3 The HackensackUMC Difference Making History in 1995 as the first official Magnet Hospital in New Jersey, Hackensack University Medical Center is the only hospital in NJ with four designations from the American Nurses Credentialing Center. Your C ommitment Never Ceases and Neither Does Our Gratitude. Hackensack University Medical Center salutes our nurses for being honored with four prestigious Magnet designations. You set the standard for nursing excellence each and every day. And it s because of your commitment to our patients and their loved ones that they put their trust in Hackensack University Medical Center during their times of need. HackensackUMC.org 2011 Hackensack University Medical Center

4 MAGNET HIGHLIGHTS Highlights from the 2011 ANCC National Magnet Conference The 2011 American Nurses Credentialing Center (ANCC) National Magnet Conference was held October 4 to 6, 2011 in Baltimore, Maryland. Here we highlight some of the activities. Education programs Attendees attended a wealth of education programs. Karen Drenkard, PhD, RN, NEA-BC, FAAN, executive director of ANCC, welcomes attendees to the conference. Michael L. Evans, PhD, RN, NEA-BC, FAAN, ANCC president, speaks at the conference. Linda Aiken, PhD, RN, FAAN, FRCN, Claire M. Fagin Leadership Professor in Nursing, professor of sociology, and director of the Center for Health Outcomes and Policy Research at the University of Pennsylvania School of Nursing, presents research on the positive effects of attaining Magnet status. Some Magnet teams self-identified with color-coordinated clothing. Participants had learning opportunities at the many posters presented both on site and virtually. Networking and fun The conference provided networking opportunities and more. Participants sent a message of excellence. The Time Machine Welcome Party offered lots of fun, plenty of food, and great memories for participants, who dressed in clothing from their favorite decade. 46 American Nurse Today Volume 7, Number 1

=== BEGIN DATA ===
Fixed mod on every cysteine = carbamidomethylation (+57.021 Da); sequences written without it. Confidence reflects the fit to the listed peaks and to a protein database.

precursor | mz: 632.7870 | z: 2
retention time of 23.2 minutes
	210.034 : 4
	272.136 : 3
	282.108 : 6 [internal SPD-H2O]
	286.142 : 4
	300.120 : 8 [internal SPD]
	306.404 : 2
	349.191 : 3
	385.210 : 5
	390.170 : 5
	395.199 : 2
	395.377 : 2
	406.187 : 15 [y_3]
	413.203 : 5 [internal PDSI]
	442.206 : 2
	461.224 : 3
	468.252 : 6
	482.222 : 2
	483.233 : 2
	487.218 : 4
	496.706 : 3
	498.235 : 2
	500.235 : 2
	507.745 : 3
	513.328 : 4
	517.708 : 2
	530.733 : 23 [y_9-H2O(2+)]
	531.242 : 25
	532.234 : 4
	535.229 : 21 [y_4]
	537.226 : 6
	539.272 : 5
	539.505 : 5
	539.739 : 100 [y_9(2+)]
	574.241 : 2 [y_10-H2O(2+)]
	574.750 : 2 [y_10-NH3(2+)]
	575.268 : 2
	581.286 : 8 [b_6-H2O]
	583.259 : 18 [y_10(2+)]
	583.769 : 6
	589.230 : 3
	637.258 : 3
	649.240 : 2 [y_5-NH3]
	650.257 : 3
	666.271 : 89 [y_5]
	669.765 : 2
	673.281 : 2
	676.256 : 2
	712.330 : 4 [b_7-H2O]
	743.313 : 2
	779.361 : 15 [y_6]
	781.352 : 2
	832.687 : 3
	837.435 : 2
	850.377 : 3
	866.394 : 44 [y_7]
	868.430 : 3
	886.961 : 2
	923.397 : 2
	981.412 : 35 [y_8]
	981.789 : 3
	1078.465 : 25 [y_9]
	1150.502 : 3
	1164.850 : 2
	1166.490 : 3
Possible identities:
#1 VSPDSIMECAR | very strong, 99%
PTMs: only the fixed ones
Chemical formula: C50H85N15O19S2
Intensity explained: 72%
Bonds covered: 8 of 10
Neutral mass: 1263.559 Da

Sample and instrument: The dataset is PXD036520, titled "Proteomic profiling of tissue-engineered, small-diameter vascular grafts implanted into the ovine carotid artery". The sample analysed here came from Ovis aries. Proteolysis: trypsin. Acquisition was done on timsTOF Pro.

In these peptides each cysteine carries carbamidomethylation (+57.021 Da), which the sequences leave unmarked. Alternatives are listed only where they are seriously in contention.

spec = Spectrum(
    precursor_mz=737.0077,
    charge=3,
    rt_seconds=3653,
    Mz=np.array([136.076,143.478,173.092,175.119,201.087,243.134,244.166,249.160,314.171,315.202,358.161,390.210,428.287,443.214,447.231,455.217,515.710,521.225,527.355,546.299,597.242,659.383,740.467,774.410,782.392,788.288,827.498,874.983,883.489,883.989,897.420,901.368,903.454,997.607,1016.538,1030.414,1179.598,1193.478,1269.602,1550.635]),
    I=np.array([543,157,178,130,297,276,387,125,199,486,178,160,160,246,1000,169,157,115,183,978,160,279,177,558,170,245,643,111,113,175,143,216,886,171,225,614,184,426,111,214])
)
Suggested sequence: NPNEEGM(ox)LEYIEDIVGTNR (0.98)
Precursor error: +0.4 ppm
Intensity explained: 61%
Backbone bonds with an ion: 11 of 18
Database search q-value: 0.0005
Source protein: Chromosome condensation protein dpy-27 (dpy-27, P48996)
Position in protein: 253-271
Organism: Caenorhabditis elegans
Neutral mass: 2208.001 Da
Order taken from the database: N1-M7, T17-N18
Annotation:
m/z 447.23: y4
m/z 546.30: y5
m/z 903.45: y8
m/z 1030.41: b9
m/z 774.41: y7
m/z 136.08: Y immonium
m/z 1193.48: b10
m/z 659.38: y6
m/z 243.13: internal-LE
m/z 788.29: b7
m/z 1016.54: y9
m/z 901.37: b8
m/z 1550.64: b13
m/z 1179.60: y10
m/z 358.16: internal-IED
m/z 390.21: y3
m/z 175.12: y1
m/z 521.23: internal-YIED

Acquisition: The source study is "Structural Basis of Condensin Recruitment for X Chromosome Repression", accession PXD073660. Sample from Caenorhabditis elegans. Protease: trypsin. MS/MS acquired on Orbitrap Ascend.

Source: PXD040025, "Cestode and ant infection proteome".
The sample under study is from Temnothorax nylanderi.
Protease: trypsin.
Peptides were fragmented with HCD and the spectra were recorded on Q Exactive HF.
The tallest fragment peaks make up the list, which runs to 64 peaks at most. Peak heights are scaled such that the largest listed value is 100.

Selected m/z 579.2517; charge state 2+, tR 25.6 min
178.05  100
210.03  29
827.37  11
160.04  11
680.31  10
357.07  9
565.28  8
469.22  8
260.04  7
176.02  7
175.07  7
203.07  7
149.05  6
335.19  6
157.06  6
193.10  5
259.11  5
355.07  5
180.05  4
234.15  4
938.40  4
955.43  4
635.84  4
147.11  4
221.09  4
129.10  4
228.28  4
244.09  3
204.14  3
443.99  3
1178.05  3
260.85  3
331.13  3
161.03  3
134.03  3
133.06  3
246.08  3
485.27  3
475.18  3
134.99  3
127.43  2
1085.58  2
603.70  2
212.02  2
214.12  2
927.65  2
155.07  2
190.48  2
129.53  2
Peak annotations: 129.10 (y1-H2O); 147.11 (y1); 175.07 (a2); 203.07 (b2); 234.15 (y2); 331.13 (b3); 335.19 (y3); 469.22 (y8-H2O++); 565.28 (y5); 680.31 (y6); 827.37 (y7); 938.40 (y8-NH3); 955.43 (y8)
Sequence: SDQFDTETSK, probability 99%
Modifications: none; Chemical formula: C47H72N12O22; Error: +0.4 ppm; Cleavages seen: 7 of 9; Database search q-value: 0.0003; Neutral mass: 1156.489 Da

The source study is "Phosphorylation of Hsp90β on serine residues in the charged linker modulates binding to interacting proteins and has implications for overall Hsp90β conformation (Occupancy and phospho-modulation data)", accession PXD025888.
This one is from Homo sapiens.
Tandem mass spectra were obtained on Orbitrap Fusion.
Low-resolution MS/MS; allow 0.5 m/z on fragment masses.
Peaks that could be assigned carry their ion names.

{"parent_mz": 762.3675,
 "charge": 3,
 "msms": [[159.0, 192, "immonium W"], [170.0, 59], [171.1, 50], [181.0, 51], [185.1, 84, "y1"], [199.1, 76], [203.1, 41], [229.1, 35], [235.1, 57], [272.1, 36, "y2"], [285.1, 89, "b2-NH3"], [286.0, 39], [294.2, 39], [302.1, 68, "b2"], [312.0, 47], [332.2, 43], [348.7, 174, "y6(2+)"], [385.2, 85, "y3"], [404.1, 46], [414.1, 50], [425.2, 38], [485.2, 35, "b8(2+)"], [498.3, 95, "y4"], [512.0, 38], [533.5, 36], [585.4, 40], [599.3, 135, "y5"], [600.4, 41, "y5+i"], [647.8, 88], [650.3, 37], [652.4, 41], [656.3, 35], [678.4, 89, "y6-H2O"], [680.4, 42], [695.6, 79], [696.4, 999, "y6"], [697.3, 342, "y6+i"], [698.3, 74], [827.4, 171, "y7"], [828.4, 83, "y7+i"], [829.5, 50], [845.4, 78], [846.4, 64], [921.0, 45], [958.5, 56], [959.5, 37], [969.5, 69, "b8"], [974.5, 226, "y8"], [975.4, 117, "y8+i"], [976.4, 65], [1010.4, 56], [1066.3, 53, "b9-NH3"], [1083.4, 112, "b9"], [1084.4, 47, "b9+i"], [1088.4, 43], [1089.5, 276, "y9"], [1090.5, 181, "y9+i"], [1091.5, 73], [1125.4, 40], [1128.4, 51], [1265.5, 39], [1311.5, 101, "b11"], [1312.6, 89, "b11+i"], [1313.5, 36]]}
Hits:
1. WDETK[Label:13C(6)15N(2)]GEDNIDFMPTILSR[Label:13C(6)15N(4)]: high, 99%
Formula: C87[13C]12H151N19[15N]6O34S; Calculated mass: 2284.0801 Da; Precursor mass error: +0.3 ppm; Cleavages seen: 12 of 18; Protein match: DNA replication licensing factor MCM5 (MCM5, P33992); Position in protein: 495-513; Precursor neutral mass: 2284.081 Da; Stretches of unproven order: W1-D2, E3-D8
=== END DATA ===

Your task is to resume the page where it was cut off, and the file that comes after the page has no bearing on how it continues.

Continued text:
5 Art of Magnet Nursing Gallery & Film Festival The festival gave attendees the opportunity to view the results of nurses sharing their talent and passion for nursing practice. Quilt, submitted by GrantMedical Center MAGNET HIGHLIGHTS Celebrating the Profession of Nursing; photos submitted by Baptist Hospital of Miami AtlantiCare Garden of Healing: The Past Nourishing the Future, submitted by AtlantiCare Regional Medical Center Acknowledging Our Past, Living the Present, Weaving Our Future. Fabric art submitted by OSF Saint Anthony Medical Center. Participants contributed to the sewing of the 2011 ANCC National Magnet Conference quilt (left); finished quilt (right). Attendees visit the Career Center for advice. Two nurses enjoy the conference. Karen Drenkard, PhD, RN, NEA-BC, FAAN, executive director of ANCC, visits with attendees. January 2012 American Nurse Today 47